Monday, Feb. 1, 2010

The Great Milwaukee Hip-Hop Debate Continues

By Evan Rytlewski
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RadioMilwaukee's Tarik Moody ignited a torrent of discussion with his blog post last week asking "is Milwaukee afraid of hip-hop?" and wondering in particular why the city has hosted so few touring national hip-hop acts lately. I responded with some of my theories, positing that there are politics and financial disincentives turning promoters away from hip-hop, though certainly nothing prohibiting them from it altogether, while the A.V. Club's Steve Hyden made the necessary point that while there isn't much touring hip-hop coming to Milwaukee, the local hip-hop scene is stronger and better supported than it has been in years.

At the other end of the spectrum from those posts is today's buttle from The Mad Chef at the music blog Seizure Chicken. Its full of populist rage, hip-hop righteousness  and allegations of racism at all levels of the city. I really can't say I agree with much of it, but it echoes many widely held sentiments. "To say this is an issue of race is almost a cop out, but in this instance, it is pertinent," he writes. "In fact, apart from that solitary show and an African dance fundraiser, the only African-American musicians scheduled to appear on any of the Pabst’s stages are Booker T. and B.B. King. Apparently Milwaukee will only come out to see over-the-hill blues artists who have been commercialized to the point of harmlessness."

Several readers e-mailed me saying they tried to comment on this blog unsuccessfully over the last week—I apologize for the inconvenience, our web team is reworking our comments engine. I'm going to post one of those aborted comments, though, since I think it makes a crucial point. It's from Dave Snyder, of the U.S. Cellular Arena and Milwaukee Theatre:

For the record, the U.S. Cellular Arena and Milwaukee Theatre, metro Milwaukee's second and third largest indoor venues, have hosted the following, independently-promoted rap, hip-hop and r&b shows over the past five years:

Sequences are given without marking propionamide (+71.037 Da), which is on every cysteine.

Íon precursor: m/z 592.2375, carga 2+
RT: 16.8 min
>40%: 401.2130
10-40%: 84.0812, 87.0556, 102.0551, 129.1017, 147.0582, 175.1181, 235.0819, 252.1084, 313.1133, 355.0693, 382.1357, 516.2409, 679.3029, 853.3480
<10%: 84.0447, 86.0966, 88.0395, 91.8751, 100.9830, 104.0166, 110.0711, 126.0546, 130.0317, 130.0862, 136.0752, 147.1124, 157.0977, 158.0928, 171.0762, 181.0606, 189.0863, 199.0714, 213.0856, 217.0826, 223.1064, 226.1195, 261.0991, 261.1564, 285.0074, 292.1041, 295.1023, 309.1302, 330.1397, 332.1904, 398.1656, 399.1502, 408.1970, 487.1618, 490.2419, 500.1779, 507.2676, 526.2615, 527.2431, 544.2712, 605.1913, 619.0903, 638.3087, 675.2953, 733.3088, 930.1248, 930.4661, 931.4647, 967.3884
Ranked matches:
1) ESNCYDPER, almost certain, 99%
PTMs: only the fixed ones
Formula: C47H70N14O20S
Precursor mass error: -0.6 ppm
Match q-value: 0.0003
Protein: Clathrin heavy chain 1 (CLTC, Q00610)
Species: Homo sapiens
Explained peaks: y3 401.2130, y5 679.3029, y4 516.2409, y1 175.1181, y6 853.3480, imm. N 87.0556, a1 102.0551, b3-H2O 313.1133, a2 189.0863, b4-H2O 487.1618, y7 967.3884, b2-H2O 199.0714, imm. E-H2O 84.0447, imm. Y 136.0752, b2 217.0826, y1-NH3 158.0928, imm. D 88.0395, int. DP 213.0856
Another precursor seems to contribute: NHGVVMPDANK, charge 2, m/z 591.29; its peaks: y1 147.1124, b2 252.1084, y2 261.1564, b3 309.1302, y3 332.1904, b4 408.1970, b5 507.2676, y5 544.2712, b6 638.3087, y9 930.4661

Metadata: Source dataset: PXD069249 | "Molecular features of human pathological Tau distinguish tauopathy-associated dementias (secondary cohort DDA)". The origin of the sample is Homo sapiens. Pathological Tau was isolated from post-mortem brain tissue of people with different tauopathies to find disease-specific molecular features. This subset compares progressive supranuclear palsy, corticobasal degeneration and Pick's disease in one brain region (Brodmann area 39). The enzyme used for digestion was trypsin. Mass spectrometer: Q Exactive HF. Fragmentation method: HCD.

- Mario, B5, 112 and Bobby Valentino (AR) 07/01/05
- Ladies Night Out featuring Ginuwine, Jagged Edge, Donell Jones, Case and Ne-Yo (MT) 02/16/06
- R. Kelly as Mr. Show Biz: The Light It Up Tour (MT) 04/28/06
- Street Dream Tour: Young Jeezy, Lil' Wayne & Baby, Jim Jones and Rich Boy (AR) 04/12/07
- Holiday Jam featuring Lil Wayne with Soulja Boy and Playaz Circle (AR) 12/28/07
- International Takeover featuring T.I., Keysha Cole, Young Jeezy, Plies, Shawty Lo and Rocko (AR) 07/05/08
- JAMFEST 2008 featuring Lil Boosie & Webbie, Yung Berg and Hurricane Chris (AR) 10/11/08
- Spring Jam 2009 with Gucci Mane, Trey Songz, Colby O'Donis & special guest Bow Wow (AR) 3/21/09
- Keyshia Cole: A Different Me Tour with The Dream, Keri Hilson and Bobby V (MT) - 5/14/09
- R Kelly: Ladies Make Some Noise Tour (MT) 11/15/09

Rap/hip-hop history there dates at least to a Run DMC show in the old Auditorium in July of 1986. The facilities are publicly owned and available for rental by any promoter who can meet specific financial and legal obligations. Since the birth of rock & roll, let alone hip-hop, this position has survived numerous controversies and political calls to restrict what kind of acts may perform there.

Some of those shows were better promoted and better attended than others, but all were free of major controversy or incident. Even at city-owned venues, the door is always open to rap music—even in its most "urban" form—it's just a matter of promoters opting to book it. Much as any organizer with the funding can bring Gucci Mane to the U.S. Cellular Arena, any game promoter could just as easily bring Mos Def, MF Doom or the Kidz in the Hall to the city if they wanted to.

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